|Sibley, Jeff - AUBURN UNIV|
|Gilliam, Charles - AUBURN UNIV|
|Foshee, Wheeler - AUBURN UNIV|
|Wright, Amy - AUBURN UNIV|
Submitted to: Southern Nursery Association Research Conference
Publication Type: Proceedings
Publication Acceptance Date: August 1, 2005
Publication Date: December 1, 2005
Citation: Sibley, J.L., Gilliam, C.H., Foshee, W.G., Wright, A.N., Fain, G.B. 2005. Development of nursery crop substrates from recycled materials and composted poultry litter. Southern Nursery Association Research Conference 50: 127-130. Interpretive Summary: The materials evaluated in this study are plentiful nationwide and typically at a cost lower than that of pinebark. For example, poultry litter is sometimes available at the cost of hauling while ground pine chips destined for fuel or paper pulp use run about $5/yd3. Even with the added cost of additional grinding, chip-mill material may still be competitive with pine bark prices, and much lower in price than peat, which could lead to reduced production costs. Our studies indicate that ground pine chips may be have potential as a substrate component, but more work is needed on particle size and optimization of nutrition when combined with other materials. Also, additional attention to possible toxins in fresh wood from a variety of sources is needed.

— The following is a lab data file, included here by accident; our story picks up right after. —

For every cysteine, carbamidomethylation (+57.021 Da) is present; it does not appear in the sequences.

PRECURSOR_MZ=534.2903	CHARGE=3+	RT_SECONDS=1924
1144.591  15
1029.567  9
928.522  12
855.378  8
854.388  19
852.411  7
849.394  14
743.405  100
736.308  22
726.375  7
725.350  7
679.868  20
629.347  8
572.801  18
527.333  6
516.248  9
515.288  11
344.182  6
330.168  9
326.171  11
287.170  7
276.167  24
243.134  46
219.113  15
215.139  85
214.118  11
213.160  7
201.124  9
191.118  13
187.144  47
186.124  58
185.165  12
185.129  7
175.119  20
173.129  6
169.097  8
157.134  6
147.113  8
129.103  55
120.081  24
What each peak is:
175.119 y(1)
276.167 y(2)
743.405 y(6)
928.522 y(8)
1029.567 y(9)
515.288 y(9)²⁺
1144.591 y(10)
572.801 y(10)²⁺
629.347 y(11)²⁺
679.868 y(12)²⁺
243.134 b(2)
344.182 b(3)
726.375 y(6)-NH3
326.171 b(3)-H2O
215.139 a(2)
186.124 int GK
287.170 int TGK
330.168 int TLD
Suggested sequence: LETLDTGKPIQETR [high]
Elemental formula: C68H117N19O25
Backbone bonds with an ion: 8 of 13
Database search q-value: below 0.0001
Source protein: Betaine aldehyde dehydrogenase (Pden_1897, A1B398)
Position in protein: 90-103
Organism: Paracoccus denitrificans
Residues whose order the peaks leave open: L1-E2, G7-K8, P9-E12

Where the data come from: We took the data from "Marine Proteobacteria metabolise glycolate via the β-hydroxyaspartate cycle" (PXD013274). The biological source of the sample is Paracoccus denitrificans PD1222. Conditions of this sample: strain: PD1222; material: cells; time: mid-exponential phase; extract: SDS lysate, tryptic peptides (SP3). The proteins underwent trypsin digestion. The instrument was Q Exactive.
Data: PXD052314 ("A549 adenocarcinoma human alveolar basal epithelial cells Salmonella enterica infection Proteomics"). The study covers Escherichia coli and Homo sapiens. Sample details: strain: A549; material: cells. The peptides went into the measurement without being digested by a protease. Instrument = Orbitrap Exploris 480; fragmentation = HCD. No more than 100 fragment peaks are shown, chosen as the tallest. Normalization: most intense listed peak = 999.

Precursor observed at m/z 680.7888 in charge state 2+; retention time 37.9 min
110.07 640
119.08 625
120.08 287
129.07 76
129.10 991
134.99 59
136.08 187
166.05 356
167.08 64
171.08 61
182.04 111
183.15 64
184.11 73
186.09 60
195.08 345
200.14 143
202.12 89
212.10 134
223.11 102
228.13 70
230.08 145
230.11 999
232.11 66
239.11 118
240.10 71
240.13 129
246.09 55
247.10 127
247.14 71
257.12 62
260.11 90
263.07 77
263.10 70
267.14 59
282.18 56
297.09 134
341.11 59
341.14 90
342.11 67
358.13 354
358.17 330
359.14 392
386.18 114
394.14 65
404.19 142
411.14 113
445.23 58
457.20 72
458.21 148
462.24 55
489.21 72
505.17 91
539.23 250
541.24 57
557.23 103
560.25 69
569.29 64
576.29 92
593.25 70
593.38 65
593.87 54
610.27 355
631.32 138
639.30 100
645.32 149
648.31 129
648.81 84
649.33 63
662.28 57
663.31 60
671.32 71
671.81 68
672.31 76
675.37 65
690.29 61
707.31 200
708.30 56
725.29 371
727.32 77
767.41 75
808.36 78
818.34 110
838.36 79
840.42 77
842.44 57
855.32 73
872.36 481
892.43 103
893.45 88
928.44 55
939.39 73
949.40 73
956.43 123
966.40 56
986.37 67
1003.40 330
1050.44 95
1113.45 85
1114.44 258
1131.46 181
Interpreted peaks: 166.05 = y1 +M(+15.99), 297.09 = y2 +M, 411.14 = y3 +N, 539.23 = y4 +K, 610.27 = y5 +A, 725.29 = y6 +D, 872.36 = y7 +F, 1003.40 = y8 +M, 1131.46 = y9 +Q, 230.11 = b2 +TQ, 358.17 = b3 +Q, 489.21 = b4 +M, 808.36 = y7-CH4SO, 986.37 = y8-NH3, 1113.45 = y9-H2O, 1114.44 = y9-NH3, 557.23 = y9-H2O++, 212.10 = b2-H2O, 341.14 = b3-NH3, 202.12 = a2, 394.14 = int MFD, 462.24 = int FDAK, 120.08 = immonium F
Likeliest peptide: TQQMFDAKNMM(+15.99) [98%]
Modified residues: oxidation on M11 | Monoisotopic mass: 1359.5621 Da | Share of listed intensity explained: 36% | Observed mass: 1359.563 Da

Technical Abstract: This study evaluated potential substrate components of composted poultry litter (Ala. Agric. Expt. Stat., Crossville, AL), or municipal biosolid saturated newsprint crumbles (Tascon Inc., Houston, TX) blended with either ground pine chips or composted pine bark. The pine chips were originally generated for use as fuel or for paper pulp production but were ground in a hammer mill to pass a 3/8 inch screen for this study. Each substrate blend was pre-plant incorporated with 13.65 kg/m3 (23 lb/yd3) 13-13-13 Polyon control release fertilizer; 2.97 kg/m3 (5 lb/yd3) dolomitic limestone and 0.89 kg/m3 (1.5 lb/yd3) Micromax. Species used were Ageratum houstonianum ‘Hawaii Blue’, Salvia splendens ‘Vista Red’, and Annual Vinca (Catharanthus roseus) ‘Rose Cooler’. As a general observation, for all species, the largest plants across all treatments were those in which poultry litter was a component of the substrate. Also, as a general rule, plants grown in substrate blends containing pinebark as the primary component were larger than those grown with ground pine chips as the primary component. In many cases, dry weight of plants from pinebark based substrates was more than double the size of those from ground pine chips. However, plant quality, based on SPAD-502 values was not different among treatments for ageratum, and only one treatment difference was detectable for vinca.